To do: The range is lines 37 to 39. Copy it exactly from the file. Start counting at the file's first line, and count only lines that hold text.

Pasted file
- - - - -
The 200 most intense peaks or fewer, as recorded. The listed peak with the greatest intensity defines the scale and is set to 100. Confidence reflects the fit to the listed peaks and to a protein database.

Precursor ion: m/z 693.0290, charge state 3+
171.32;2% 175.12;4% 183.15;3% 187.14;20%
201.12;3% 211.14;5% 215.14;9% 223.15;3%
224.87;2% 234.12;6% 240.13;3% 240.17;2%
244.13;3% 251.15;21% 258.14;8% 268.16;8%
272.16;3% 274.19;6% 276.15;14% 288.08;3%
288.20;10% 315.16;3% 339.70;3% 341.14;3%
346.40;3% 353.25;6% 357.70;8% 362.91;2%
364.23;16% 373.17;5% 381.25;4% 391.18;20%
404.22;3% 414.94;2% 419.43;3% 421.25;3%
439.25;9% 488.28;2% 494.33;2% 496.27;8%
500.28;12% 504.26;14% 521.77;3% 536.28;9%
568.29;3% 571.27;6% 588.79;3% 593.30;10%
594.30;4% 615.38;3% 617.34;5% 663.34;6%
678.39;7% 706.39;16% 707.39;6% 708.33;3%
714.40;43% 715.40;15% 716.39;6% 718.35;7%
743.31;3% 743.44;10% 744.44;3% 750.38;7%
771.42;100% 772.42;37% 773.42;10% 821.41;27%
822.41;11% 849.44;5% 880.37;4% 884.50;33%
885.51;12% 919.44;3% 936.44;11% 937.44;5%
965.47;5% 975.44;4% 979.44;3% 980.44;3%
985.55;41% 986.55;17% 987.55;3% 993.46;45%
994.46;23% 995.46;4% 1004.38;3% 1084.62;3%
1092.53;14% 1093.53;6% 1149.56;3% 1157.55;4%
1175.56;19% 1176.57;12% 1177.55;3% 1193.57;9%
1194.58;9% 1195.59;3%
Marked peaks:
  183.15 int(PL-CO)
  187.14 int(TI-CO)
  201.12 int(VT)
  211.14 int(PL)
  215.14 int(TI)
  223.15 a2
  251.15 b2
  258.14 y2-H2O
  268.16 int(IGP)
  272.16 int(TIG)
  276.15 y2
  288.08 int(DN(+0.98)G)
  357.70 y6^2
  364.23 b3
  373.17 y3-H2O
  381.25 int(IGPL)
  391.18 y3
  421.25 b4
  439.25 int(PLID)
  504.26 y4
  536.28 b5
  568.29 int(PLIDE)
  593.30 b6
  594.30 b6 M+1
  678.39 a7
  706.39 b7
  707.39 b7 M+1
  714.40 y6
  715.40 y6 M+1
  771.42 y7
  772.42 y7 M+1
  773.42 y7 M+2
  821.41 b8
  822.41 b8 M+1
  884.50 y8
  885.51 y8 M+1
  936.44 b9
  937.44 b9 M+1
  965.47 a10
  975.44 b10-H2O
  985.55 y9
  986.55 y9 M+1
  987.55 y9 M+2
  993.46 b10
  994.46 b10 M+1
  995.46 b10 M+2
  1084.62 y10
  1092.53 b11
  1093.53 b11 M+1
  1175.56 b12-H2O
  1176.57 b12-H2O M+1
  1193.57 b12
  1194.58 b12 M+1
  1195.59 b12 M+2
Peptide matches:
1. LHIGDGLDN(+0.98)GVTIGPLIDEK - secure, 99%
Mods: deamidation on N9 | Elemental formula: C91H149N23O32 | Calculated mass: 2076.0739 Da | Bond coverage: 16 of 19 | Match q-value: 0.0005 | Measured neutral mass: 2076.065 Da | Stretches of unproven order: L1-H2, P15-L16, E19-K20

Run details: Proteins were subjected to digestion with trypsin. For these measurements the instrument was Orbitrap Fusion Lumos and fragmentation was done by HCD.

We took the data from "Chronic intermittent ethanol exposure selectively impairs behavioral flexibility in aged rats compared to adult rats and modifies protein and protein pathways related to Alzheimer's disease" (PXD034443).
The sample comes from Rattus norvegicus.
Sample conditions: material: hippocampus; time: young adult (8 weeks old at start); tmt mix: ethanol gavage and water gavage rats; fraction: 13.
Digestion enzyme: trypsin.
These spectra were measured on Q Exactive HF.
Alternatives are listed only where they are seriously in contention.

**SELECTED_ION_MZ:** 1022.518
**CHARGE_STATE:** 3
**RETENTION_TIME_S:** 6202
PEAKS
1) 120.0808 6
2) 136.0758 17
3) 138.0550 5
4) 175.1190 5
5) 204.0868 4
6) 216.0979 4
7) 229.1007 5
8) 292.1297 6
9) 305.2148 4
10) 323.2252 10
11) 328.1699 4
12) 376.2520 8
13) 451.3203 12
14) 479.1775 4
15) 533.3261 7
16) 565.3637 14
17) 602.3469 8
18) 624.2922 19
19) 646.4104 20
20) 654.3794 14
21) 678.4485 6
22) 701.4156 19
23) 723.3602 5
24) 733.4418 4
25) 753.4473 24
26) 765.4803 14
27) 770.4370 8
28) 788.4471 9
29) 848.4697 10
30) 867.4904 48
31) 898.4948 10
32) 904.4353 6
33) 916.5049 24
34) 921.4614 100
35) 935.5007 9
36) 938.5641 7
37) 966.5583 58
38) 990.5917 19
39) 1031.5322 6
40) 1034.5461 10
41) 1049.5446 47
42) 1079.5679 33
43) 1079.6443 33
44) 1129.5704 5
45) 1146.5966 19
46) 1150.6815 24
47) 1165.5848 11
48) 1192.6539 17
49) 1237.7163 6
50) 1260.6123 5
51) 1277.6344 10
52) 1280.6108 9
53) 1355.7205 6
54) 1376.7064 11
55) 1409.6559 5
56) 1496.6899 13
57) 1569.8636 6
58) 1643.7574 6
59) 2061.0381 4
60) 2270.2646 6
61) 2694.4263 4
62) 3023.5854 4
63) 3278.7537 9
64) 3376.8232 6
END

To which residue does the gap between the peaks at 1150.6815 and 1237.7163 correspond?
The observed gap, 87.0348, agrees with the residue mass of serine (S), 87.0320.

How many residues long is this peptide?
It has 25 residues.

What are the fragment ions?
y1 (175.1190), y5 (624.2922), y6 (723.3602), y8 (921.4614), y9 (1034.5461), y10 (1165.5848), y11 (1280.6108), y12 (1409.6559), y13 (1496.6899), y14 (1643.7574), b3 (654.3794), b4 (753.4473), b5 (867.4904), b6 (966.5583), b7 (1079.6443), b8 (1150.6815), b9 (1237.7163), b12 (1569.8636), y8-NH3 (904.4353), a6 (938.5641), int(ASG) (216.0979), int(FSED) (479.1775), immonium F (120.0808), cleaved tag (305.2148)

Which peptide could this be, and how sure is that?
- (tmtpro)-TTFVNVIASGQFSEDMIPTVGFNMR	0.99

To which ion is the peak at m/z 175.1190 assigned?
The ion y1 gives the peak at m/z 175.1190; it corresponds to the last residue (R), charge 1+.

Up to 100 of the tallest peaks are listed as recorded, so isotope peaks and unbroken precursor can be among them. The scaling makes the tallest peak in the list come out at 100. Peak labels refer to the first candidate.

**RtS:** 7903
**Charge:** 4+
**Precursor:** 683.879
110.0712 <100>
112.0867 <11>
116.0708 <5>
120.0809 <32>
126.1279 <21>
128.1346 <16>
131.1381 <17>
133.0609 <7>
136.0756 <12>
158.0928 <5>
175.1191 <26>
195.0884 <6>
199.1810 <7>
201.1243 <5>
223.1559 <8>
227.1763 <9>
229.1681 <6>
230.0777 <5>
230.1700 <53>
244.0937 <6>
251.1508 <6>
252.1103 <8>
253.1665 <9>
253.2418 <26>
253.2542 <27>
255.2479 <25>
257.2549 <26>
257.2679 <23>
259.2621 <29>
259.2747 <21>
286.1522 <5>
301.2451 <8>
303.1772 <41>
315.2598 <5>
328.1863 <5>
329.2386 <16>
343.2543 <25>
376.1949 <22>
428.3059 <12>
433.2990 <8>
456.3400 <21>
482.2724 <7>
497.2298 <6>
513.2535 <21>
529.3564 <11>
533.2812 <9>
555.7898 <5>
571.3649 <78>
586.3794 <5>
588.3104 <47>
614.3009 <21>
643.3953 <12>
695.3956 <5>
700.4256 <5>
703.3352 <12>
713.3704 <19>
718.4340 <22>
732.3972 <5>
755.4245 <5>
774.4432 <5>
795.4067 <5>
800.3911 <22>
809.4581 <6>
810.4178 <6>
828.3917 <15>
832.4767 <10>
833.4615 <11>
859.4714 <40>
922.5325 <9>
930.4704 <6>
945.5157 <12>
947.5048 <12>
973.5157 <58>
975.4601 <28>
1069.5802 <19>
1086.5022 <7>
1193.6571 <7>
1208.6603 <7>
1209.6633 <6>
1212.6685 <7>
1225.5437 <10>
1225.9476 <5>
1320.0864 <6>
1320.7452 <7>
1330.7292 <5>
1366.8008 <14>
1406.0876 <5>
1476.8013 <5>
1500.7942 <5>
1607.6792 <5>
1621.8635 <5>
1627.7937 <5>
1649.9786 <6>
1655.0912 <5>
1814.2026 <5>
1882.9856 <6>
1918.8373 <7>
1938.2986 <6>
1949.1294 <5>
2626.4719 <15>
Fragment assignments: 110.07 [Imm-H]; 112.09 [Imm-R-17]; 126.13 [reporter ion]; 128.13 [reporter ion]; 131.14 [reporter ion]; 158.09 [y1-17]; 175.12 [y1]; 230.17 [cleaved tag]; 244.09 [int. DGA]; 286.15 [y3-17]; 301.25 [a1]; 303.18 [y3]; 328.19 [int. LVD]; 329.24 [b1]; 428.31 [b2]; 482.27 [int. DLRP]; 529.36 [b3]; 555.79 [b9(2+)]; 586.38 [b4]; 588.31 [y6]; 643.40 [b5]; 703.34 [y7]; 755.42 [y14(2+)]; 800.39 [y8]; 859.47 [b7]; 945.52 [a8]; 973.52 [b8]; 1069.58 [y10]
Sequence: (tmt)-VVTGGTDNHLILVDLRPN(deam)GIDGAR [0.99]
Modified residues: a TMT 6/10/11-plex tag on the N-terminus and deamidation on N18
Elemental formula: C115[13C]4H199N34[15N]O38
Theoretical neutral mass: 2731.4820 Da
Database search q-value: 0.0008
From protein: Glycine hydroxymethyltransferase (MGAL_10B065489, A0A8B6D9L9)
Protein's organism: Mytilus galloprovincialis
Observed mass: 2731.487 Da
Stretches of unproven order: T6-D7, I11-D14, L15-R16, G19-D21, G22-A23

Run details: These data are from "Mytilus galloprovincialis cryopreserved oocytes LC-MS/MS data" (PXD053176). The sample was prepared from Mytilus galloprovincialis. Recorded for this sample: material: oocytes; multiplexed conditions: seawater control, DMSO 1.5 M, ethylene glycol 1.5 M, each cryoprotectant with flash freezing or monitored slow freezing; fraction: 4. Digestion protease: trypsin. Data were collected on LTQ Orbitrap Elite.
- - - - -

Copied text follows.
  268.16 int(IGP)
  272.16 int(TIG)
  276.15 y2